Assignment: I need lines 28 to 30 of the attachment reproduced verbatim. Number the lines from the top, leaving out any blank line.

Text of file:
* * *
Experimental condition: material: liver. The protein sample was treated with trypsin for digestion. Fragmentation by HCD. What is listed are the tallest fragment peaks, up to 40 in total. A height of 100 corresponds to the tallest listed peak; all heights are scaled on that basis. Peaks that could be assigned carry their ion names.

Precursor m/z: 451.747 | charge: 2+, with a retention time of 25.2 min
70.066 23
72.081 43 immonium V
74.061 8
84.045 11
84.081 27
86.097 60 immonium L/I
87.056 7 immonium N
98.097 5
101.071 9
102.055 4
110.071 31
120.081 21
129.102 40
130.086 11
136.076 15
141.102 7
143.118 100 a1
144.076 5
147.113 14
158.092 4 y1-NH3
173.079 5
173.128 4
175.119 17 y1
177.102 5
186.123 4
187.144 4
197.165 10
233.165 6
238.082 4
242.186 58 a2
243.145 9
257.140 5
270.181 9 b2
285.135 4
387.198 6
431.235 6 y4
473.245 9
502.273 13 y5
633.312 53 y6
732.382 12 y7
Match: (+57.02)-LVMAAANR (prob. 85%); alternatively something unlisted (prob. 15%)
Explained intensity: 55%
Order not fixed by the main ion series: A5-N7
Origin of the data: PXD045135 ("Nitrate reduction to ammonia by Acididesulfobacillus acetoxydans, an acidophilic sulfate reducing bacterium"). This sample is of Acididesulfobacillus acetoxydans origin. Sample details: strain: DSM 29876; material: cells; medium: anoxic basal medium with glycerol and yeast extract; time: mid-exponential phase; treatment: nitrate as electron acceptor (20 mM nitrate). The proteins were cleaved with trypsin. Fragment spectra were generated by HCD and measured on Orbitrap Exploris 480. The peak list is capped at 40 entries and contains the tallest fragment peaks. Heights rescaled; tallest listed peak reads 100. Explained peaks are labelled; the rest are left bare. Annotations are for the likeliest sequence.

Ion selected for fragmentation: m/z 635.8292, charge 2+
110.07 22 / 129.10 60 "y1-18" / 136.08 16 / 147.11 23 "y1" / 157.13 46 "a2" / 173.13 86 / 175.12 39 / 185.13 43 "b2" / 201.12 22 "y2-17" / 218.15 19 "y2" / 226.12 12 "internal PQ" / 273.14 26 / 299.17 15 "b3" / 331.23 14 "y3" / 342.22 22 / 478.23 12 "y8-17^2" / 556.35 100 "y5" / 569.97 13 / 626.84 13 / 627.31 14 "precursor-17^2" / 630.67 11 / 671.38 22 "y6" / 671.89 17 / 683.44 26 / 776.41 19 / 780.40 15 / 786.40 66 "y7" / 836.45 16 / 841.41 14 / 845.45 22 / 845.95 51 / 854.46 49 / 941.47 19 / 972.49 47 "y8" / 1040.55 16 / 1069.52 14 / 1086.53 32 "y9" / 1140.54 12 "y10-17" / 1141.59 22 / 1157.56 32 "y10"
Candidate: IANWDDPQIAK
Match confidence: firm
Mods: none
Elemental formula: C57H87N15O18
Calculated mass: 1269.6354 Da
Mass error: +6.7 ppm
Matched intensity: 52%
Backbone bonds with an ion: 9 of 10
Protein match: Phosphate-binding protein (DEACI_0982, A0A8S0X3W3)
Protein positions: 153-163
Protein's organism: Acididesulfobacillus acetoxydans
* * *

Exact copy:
187.144 4
197.165 10
233.165 6